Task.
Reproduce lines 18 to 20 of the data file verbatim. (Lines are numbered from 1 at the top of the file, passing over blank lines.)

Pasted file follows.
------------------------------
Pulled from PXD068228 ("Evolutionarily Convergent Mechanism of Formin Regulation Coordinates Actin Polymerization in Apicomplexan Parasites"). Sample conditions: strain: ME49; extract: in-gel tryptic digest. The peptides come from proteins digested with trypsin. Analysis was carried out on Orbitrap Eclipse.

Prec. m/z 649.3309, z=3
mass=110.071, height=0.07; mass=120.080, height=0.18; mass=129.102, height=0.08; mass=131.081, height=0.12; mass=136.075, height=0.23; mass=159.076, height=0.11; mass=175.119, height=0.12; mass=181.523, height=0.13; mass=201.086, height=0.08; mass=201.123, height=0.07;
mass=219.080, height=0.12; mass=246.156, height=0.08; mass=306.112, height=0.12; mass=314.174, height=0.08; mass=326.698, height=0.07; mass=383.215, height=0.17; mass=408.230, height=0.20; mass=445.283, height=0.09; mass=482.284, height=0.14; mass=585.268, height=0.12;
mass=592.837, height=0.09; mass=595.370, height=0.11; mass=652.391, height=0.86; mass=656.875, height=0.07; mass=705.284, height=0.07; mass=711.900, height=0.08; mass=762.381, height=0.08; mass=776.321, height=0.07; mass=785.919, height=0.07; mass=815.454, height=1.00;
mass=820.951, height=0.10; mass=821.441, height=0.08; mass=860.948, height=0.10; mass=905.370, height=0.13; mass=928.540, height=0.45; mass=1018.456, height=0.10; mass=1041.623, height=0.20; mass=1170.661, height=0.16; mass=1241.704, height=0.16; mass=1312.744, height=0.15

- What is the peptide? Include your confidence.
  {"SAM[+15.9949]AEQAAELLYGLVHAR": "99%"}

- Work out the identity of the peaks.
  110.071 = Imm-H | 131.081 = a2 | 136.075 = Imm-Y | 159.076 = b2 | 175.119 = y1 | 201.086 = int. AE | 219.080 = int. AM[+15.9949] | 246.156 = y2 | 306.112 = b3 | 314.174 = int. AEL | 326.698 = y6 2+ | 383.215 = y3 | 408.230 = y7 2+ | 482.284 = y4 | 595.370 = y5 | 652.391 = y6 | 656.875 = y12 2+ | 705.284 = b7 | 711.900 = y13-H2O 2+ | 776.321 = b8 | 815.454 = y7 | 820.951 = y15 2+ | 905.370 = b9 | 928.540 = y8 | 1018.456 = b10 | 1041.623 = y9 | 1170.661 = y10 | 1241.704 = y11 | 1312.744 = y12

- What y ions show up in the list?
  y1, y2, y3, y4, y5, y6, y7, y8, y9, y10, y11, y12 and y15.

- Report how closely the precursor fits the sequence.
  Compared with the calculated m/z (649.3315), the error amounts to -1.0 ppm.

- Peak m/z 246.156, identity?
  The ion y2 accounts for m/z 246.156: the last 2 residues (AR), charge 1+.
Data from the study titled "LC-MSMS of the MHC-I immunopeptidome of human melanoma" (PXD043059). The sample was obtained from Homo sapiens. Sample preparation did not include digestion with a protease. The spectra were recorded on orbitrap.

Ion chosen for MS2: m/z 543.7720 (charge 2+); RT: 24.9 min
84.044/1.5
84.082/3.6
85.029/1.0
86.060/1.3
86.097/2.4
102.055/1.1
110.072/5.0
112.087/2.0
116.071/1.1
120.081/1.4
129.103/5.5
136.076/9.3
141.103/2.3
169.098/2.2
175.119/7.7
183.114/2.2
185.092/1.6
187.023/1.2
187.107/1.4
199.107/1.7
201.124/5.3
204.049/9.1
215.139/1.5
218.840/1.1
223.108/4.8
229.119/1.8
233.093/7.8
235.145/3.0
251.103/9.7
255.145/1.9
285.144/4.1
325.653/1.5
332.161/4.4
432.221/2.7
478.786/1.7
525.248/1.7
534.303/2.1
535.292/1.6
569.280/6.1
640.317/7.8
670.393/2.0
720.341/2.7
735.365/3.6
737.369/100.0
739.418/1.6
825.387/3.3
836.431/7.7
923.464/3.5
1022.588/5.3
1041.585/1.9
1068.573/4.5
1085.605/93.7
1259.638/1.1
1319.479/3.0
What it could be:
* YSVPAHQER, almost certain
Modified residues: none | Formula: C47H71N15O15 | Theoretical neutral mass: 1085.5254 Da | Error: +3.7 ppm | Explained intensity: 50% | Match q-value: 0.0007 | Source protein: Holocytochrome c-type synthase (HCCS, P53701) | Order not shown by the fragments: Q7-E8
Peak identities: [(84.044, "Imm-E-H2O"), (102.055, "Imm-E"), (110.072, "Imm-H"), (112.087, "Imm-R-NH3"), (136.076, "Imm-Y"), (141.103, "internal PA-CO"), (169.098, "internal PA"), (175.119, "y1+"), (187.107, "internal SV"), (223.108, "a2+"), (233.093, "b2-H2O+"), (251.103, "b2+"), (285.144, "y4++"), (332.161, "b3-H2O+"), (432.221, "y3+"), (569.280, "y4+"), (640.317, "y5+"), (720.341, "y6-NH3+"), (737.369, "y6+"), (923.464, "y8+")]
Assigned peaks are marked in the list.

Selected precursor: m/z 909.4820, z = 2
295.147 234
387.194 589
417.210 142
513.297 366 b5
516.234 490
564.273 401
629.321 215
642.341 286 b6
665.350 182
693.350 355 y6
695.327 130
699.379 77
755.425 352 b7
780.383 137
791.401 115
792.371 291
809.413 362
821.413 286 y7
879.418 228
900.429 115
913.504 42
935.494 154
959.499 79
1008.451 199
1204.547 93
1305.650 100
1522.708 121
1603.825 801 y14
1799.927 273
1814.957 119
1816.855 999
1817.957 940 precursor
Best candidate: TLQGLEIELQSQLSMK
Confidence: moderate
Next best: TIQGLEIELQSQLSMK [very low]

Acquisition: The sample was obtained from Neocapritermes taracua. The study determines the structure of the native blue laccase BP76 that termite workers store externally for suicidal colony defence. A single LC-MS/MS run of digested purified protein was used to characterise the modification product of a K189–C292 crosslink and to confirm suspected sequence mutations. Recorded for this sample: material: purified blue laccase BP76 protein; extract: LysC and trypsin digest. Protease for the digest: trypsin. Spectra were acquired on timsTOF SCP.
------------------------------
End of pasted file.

Ion chosen for MS2: m/z 543.7720 (charge 2+); RT: 24.9 min
84.044/1.5
84.082/3.6